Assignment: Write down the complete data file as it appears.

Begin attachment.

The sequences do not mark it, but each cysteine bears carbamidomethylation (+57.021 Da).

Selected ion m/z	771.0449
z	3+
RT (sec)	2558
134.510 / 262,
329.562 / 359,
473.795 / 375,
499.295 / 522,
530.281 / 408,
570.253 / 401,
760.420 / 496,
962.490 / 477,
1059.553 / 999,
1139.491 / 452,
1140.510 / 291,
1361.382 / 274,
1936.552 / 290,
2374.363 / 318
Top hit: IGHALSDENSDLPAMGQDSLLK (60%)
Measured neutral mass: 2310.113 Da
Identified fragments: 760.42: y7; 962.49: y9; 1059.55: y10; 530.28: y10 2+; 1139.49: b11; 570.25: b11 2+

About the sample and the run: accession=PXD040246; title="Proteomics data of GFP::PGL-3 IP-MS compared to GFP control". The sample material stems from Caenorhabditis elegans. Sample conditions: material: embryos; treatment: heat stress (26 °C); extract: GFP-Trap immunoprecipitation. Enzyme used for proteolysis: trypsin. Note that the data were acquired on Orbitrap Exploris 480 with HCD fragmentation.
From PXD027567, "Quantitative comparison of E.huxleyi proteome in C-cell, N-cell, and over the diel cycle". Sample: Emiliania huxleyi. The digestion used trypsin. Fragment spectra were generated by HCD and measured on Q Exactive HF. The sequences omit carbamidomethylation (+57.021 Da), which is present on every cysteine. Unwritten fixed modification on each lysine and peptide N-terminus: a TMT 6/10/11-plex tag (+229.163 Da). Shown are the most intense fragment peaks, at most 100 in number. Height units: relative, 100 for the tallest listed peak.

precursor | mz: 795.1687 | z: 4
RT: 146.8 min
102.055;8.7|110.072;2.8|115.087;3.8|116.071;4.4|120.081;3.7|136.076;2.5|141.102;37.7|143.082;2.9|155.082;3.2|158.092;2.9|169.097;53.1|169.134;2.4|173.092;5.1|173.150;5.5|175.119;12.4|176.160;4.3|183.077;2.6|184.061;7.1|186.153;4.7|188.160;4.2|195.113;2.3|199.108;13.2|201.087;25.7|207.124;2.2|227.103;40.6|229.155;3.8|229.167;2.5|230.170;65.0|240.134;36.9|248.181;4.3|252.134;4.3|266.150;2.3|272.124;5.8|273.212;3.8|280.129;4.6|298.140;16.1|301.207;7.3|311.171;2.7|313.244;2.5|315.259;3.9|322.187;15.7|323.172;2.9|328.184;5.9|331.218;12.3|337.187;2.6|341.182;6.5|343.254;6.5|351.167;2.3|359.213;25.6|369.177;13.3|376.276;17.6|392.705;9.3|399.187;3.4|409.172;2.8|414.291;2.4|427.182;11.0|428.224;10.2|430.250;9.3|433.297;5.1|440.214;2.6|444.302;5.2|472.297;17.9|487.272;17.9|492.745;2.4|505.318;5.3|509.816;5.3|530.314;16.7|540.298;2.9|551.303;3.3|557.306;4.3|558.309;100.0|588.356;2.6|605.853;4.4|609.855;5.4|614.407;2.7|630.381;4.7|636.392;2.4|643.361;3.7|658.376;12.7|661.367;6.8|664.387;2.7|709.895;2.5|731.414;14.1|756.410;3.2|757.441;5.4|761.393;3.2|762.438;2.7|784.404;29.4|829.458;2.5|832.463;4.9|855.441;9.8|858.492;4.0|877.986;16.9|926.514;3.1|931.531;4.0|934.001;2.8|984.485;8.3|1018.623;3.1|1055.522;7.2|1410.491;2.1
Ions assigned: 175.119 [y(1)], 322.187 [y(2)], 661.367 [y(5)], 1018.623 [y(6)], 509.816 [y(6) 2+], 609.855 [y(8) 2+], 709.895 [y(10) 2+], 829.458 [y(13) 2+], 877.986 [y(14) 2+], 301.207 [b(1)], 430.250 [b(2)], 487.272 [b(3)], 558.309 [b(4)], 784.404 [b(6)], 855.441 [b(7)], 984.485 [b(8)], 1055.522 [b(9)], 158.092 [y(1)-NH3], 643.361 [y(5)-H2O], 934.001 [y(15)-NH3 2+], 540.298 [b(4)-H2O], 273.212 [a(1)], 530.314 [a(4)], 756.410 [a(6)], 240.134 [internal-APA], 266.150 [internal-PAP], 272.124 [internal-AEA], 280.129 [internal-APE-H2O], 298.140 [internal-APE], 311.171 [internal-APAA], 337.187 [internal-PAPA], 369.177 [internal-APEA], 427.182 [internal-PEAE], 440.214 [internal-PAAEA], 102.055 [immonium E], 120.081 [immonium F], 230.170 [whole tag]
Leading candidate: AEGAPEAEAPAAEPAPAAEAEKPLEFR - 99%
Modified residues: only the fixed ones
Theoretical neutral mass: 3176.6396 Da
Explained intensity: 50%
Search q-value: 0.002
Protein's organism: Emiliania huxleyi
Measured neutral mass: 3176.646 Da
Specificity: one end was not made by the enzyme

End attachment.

The sequences do not mark it, but each cysteine bears carbamidomethylation (+57.021 Da).

Selected ion m/z	771.0449
z	3+
RT (sec)	2558
134.510 / 262,
329.562 / 359,
473.795 / 375,
499.295 / 522,
530.281 / 408,
570.253 / 401,
760.420 / 496,
962.490 / 477,
1059.553 / 999,
1139.491 / 452,
1140.510 / 291,
1361.382 / 274,
1936.552 / 290,
2374.363 / 318
Top hit: IGHALSDENSDLPAMGQDSLLK (60%)
Measured neutral mass: 2310.113 Da
Identified fragments: 760.42: y7; 962.49: y9; 1059.55: y10; 530.28: y10 2+; 1139.49: b11; 570.25: b11 2+

About the sample and the run: accession=PXD040246; title="Proteomics data of GFP::PGL-3 IP-MS compared to GFP control". The sample material stems from Caenorhabditis elegans. Sample conditions: material: embryos; treatment: heat stress (26 °C); extract: GFP-Trap immunoprecipitation. Enzyme used for proteolysis: trypsin. Note that the data were acquired on Orbitrap Exploris 480 with HCD fragmentation.
From PXD027567, "Quantitative comparison of E.huxleyi proteome in C-cell, N-cell, and over the diel cycle". Sample: Emiliania huxleyi. The digestion used trypsin. Fragment spectra were generated by HCD and measured on Q Exactive HF. The sequences omit carbamidomethylation (+57.021 Da), which is present on every cysteine. Unwritten fixed modification on each lysine and peptide N-terminus: a TMT 6/10/11-plex tag (+229.163 Da). Shown are the most intense fragment peaks, at most 100 in number. Height units: relative, 100 for the tallest listed peak.

precursor | mz: 795.1687 | z: 4
RT: 146.8 min
102.055;8.7|110.072;2.8|115.087;3.8|116.071;4.4|120.081;3.7|136.076;2.5|141.102;37.7|143.082;2.9|155.082;3.2|158.092;2.9|169.097;53.1|169.134;2.4|173.092;5.1|173.150;5.5|175.119;12.4|176.160;4.3|183.077;2.6|184.061;7.1|186.153;4.7|188.160;4.2|195.113;2.3|199.108;13.2|201.087;25.7|207.124;2.2|227.103;40.6|229.155;3.8|229.167;2.5|230.170;65.0|240.134;36.9|248.181;4.3|252.134;4.3|266.150;2.3|272.124;5.8|273.212;3.8|280.129;4.6|298.140;16.1|301.207;7.3|311.171;2.7|313.244;2.5|315.259;3.9|322.187;15.7|323.172;2.9|328.184;5.9|331.218;12.3|337.187;2.6|341.182;6.5|343.254;6.5|351.167;2.3|359.213;25.6|369.177;13.3|376.276;17.6|392.705;9.3|399.187;3.4|409.172;2.8|414.291;2.4|427.182;11.0|428.224;10.2|430.250;9.3|433.297;5.1|440.214;2.6|444.302;5.2|472.297;17.9|487.272;17.9|492.745;2.4|505.318;5.3|509.816;5.3|530.314;16.7|540.298;2.9|551.303;3.3|557.306;4.3|558.309;100.0|588.356;2.6|605.853;4.4|609.855;5.4|614.407;2.7|630.381;4.7|636.392;2.4|643.361;3.7|658.376;12.7|661.367;6.8|664.387;2.7|709.895;2.5|731.414;14.1|756.410;3.2|757.441;5.4|761.393;3.2|762.438;2.7|784.404;29.4|829.458;2.5|832.463;4.9|855.441;9.8|858.492;4.0|877.986;16.9|926.514;3.1|931.531;4.0|934.001;2.8|984.485;8.3|1018.623;3.1|1055.522;7.2|1410.491;2.1
Ions assigned: 175.119 [y(1)], 322.187 [y(2)], 661.367 [y(5)], 1018.623 [y(6)], 509.816 [y(6) 2+], 609.855 [y(8) 2+], 709.895 [y(10) 2+], 829.458 [y(13) 2+], 877.986 [y(14) 2+], 301.207 [b(1)], 430.250 [b(2)], 487.272 [b(3)], 558.309 [b(4)], 784.404 [b(6)], 855.441 [b(7)], 984.485 [b(8)], 1055.522 [b(9)], 158.092 [y(1)-NH3], 643.361 [y(5)-H2O], 934.001 [y(15)-NH3 2+], 540.298 [b(4)-H2O], 273.212 [a(1)], 530.314 [a(4)], 756.410 [a(6)], 240.134 [internal-APA], 266.150 [internal-PAP], 272.124 [internal-AEA], 280.129 [internal-APE-H2O], 298.140 [internal-APE], 311.171 [internal-APAA], 337.187 [internal-PAPA], 369.177 [internal-APEA], 427.182 [internal-PEAE], 440.214 [internal-PAAEA], 102.055 [immonium E], 120.081 [immonium F], 230.170 [whole tag]
Leading candidate: AEGAPEAEAPAAEPAPAAEAEKPLEFR - 99%
Modified residues: only the fixed ones
Theoretical neutral mass: 3176.6396 Da
Explained intensity: 50%
Search q-value: 0.002
Protein's organism: Emiliania huxleyi
Measured neutral mass: 3176.646 Da
Specificity: one end was not made by the enzyme